**Today's Topics:**

- Super-Accurate ODE Methods
- NA-NET report
- Interpolation of Multidimensional Data
- Post-Doc Position at University of Washington
- Wind Waves
- Fast Floating Point Software for Microprocessors
- Eigenvalues of Diagonally Modified Matrices
- Sabbatical Positions at Bergen Scientific Centre
- Position at Western Michigan University
- Numerical Analysis Year in Helsinki
- Happy Birthday to Van Vleck Hall

From: Nick Trefethen <lnt@math.mit.edu>

Date: Sun, 17 Apr 88 17:35:05 EDT

I have a question about super-accurate numerical solution

of o.d.e.'s; can anyone advise?

Gerald Sussman, a professor in the M.I.T. Dept. of Electrical

Engineering and Computer Science, has built a special-purpose

machine for simulating the long-term evolution of the

outer planets of the solar system. With this device he

and his colleagues have attempted to solve o.d.e.'s to perhaps

unprecedented accuracy: a few percent error over a time integration

of 200,000,000 years, which corresponds to around 20,000,000

orbits of Jupiter (the fastest time scale in the problem).

Here's a sketch of a typical calculation:

Dimension of system of o.d.e.'s: 36

Linear multistep formula: 12th-order Stoermer formula

Step size: about 1/100th of the period of Jupiter

Number of steps: O(10**9) (!!)

Final error: a few percent

My question is, can one do better than to use this 12th-order

Stoermer formula? One hundred points per wavelength seems a

very large number to me, suggesting that a higher-order method

of some kind might be more efficient. But Sussman claims that

in their experience, higher-order Stoermer formulas introduce

such large rounding errors, due to the large oscillatory

coefficients, that the final accuracy is reduced.

Are there other methods for super-accurate o.d.e. calculations

that ought to be considered?

Nick Trefethen

mail: L. N. Trefethen, Dept. of Math., M.I.T., Cambridge, MA 02140

e-mail: lnt@math.mit.edu OR na.trefethen@score.stanford.edu

phone: 617-253-4986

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From: Walter Gander <gander%ifi.ethz.ch@relay.cs.net>

Date: 25 Apr 88 8:37 +0100

While in Switzerland Mark Kent wrote a short report on the

NA-NET. There are about 100 hardcopies left over. If you are

interested, please send me your (real) address so we can send

you a copy as long there are available.

- Walter Gander, ETH Zuerich.

gander@ifi.ethz.ch or na.gander@na-net.stanford.edu

------------------------------

From: Peter Alfeld <MA.ALFELD@SCIENCE.UTAH.EDU>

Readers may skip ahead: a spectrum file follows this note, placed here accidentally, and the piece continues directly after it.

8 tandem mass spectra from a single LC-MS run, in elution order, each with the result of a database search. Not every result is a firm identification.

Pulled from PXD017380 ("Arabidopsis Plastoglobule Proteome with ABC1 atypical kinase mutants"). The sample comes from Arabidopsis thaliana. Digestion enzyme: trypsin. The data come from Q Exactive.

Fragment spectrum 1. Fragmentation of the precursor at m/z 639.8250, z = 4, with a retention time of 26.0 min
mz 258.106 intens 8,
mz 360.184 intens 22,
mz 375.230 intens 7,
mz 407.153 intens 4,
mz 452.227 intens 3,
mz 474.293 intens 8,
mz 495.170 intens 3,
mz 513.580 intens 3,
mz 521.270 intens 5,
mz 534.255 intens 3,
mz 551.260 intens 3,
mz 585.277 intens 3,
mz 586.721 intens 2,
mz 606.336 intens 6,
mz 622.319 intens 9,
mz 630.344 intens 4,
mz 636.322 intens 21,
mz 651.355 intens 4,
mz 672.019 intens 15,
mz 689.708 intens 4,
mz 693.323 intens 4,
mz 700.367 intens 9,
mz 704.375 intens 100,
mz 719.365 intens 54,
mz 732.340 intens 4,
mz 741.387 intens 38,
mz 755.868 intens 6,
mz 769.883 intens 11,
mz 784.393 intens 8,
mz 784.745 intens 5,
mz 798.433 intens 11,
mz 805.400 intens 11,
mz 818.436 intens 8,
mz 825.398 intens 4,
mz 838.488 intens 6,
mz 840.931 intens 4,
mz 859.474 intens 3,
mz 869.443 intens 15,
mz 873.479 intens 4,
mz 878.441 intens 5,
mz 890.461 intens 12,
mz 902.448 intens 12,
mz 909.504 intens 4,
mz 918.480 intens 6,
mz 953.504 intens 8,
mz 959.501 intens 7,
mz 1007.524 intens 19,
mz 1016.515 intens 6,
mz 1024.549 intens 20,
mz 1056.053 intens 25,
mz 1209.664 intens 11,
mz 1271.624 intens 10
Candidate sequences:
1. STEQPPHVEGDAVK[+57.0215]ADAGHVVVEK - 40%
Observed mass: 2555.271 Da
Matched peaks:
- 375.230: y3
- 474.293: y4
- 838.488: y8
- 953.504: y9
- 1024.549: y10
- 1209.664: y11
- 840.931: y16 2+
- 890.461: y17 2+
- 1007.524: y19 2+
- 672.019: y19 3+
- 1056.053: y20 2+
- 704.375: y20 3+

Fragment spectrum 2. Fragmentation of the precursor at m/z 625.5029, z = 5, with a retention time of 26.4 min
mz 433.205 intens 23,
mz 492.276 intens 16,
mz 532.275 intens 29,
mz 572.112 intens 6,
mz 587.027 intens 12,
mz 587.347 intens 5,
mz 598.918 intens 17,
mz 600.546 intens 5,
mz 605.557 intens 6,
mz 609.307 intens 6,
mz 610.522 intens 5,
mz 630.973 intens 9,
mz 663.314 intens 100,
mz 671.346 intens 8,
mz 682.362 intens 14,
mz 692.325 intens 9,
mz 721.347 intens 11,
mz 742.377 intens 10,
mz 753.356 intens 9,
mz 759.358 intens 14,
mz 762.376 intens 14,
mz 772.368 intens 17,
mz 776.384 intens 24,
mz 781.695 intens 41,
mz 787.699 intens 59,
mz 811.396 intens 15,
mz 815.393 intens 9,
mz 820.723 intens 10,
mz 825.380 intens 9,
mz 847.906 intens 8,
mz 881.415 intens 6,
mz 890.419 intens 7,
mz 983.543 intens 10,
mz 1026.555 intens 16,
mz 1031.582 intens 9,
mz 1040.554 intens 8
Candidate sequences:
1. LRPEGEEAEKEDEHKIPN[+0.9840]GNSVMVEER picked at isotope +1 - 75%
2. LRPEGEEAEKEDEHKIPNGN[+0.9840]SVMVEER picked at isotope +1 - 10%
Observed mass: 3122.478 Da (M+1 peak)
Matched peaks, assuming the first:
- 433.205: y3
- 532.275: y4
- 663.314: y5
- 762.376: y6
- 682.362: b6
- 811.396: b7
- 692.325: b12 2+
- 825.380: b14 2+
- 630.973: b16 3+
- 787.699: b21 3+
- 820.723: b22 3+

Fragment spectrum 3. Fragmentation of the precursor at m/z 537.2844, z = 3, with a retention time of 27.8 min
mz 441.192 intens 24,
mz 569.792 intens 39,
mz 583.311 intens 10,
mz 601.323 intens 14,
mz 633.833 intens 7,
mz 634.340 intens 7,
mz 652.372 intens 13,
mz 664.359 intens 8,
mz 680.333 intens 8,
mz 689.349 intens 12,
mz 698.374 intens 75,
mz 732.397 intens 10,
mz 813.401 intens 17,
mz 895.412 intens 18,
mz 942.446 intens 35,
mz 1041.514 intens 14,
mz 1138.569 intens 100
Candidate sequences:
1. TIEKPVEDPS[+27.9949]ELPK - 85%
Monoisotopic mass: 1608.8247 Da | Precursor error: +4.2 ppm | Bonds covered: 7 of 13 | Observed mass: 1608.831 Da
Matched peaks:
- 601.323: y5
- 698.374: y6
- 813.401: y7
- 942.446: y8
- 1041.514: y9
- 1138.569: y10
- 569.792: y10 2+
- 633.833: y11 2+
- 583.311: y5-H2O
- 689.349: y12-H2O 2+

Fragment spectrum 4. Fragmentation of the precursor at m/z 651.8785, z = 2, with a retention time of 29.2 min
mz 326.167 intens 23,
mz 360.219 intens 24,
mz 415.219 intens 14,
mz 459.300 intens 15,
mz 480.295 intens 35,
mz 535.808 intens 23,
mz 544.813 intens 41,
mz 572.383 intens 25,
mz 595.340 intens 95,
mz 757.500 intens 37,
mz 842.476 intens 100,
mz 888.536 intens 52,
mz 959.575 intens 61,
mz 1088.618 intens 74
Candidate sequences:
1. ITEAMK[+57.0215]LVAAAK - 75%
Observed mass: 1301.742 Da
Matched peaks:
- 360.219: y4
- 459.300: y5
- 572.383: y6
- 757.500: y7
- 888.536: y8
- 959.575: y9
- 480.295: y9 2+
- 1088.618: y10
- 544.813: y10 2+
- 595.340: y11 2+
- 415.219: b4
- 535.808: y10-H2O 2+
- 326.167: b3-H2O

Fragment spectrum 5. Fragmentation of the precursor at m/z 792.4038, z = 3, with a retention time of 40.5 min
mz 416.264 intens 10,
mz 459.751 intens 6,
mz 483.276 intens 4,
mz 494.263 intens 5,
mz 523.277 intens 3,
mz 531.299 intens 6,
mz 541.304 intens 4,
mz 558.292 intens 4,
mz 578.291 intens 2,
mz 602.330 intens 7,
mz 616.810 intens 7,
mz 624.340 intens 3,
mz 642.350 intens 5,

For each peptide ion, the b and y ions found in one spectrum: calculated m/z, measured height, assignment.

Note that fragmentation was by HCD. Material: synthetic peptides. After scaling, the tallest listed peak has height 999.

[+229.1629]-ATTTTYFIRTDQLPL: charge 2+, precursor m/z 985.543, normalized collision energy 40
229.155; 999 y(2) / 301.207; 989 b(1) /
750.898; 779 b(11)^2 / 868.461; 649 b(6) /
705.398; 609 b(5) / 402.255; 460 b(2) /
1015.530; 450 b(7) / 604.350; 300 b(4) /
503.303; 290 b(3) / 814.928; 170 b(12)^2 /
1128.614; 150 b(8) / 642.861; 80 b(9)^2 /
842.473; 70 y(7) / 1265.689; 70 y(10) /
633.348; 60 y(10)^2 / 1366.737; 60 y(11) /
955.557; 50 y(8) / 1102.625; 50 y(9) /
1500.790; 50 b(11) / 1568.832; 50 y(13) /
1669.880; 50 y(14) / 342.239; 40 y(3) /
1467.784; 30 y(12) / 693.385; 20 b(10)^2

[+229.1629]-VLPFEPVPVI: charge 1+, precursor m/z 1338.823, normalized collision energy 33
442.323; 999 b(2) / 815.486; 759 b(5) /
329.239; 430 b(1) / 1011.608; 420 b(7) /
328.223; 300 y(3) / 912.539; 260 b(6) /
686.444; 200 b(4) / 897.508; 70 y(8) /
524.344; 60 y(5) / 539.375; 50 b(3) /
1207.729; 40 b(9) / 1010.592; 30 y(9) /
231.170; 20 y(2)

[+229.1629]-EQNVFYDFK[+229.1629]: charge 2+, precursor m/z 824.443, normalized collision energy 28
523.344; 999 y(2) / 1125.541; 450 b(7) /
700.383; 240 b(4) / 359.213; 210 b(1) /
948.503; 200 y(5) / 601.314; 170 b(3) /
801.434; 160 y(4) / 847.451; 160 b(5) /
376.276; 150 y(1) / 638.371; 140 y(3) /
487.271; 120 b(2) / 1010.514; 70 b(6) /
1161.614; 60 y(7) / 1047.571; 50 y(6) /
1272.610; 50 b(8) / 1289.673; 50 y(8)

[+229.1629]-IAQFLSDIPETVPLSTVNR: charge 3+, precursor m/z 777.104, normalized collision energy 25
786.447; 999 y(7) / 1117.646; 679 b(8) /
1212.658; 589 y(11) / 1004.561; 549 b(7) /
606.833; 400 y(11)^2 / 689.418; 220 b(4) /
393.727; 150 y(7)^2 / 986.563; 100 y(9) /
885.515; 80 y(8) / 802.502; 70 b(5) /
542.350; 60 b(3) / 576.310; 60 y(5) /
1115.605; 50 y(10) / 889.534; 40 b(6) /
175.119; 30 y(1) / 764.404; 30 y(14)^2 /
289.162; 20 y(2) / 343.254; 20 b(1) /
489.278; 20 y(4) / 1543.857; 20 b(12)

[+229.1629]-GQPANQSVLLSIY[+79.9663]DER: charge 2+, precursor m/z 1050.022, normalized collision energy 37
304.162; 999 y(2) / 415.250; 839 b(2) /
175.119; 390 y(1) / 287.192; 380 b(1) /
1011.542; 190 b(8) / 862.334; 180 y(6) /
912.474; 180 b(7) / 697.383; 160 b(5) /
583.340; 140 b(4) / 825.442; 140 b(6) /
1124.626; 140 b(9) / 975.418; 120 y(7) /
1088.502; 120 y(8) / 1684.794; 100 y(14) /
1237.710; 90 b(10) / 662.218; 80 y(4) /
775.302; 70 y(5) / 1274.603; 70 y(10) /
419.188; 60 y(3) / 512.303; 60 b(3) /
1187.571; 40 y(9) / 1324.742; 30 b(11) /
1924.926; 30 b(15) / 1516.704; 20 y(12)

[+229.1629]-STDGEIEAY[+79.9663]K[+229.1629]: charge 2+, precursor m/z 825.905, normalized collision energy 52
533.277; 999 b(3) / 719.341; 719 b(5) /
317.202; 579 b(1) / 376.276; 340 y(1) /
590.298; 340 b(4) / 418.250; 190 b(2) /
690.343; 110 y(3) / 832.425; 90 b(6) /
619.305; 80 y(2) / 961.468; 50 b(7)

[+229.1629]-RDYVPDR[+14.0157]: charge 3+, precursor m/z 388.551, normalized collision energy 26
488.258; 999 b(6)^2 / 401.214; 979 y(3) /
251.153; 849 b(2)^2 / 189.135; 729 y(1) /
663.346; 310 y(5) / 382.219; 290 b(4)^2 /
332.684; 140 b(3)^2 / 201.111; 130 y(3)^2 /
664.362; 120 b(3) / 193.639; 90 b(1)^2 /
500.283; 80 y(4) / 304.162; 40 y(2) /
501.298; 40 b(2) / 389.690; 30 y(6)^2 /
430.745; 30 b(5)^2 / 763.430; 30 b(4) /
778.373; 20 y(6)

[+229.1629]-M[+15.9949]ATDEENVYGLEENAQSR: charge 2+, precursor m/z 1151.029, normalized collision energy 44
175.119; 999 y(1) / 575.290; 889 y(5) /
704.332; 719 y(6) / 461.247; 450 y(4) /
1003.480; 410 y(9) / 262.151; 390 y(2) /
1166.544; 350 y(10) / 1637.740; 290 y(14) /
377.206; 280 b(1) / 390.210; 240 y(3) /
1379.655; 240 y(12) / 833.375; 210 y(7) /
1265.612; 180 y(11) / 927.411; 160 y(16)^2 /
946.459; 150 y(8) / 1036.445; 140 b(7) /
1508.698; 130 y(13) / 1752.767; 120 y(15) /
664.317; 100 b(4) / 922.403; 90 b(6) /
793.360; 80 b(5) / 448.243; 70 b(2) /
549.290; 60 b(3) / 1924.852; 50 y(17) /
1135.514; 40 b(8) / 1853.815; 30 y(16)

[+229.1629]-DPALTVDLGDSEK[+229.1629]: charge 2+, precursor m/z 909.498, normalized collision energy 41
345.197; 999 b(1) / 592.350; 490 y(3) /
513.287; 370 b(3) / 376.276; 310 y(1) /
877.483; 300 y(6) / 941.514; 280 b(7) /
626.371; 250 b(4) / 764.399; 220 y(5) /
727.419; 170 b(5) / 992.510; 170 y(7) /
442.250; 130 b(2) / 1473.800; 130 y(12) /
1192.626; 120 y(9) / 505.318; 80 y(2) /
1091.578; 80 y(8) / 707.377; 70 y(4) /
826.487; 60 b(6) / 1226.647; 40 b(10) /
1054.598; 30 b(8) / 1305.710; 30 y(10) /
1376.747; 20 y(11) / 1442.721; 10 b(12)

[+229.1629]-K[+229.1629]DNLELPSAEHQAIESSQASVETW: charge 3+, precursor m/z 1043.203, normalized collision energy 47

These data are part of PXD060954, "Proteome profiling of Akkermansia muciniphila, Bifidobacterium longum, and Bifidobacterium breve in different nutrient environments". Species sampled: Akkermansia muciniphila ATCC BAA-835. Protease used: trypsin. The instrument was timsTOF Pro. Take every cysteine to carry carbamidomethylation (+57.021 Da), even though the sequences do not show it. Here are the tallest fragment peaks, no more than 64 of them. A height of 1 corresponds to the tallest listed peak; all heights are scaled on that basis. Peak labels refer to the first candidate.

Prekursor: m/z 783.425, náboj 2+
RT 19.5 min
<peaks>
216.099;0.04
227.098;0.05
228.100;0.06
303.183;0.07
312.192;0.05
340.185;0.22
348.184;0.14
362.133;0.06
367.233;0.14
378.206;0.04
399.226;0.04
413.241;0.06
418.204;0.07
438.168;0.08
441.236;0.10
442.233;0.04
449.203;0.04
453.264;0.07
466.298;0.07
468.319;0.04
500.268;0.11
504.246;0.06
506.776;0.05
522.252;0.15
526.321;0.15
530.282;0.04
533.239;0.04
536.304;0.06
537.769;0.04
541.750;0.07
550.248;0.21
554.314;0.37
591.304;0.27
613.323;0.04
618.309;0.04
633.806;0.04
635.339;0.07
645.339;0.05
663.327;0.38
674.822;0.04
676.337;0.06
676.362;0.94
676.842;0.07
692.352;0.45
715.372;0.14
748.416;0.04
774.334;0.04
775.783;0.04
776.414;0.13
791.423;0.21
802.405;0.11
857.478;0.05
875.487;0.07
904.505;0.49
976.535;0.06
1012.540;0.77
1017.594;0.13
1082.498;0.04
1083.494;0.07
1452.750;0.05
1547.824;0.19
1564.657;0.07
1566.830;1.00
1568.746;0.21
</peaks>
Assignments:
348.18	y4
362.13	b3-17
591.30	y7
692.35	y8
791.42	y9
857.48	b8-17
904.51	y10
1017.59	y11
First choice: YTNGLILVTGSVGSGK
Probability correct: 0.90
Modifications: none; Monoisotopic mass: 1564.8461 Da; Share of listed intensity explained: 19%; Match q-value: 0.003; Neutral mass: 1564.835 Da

Date: Mon 25 Apr 88 11:31:40-MDT

I am currently working on a survey paper on interpolation of data

in more than two independent variables. This will be presented at the

upcoming CAGD meeting in Oslo. Of particular interest is the

interpolation of scattered data (i.e., data that exhibit no utilizable

structure in the distribution of the points in the domain). I would

appreciate if you could let me know of any references, algorithms,

interesting problems in this area, and your experience in solving such

problems. In response, I'd be happy to send you a copy of my paper

when it becomes available.

Peter Alfeld, Department of Mathematics, University of Utah, Salt Lake

City, Utah 84112, Tel.: 801-581-6842 or 801-581-6851,

ALFELD@SCIENCE.UTAH.EDU or NA.ALFELD@SCORE.STANFORD.EDU

------------------------------

From: Loyce Adams <adams@newton.am.washington.edu>

Date: Mon, 25 Apr 88 16:10:40 PDT

Applications are invited for a Postdoctoral Research Position

beginning Autumn 1988. Candidates should have strong backgrounds

in fluid mechanics and numerical analysis. Applications (with a

resume and three letters of recommendation) will be accepted

immediately and should be sent no later than 15 August 1988 to

Professor W.O. Criminale, Department of Applied Mathematics, FS-20,

University of Washington, Seattle, Washington 98195. Any questions

can be directed to Loyce Adams at na.adams.

The University of Washington is an Equal Opportunity/Affirmative

Action Employer.

------------------------------

From: Bas Bramms <BBRAAMS%PPC.MFENET@NMFECC.ARPA>

Date: Tue, 26 Apr 88 07:46:49 PDT

I would appreciate to receive some pointers to the literature on numerical

simulation of the generation of water surface waves by wind.

-- Bas Braams; Plasma Physics Laboratory, Princeton University;

bbraams%ppc.mfenet@nmfecc.arpa

na.braams@na-net.stanford.edu

------------------------------

From: Brad Templeton <brad%looking.uucp@relay.cs.net>

Date: Tue Apr 26 23:51:42 1988

I'm trying to put together the fastest software math package for

Intel 8086 family computers that can be found. I looked around

for one for a while, and didn't find anything.

I would like some good references on some of these topics, and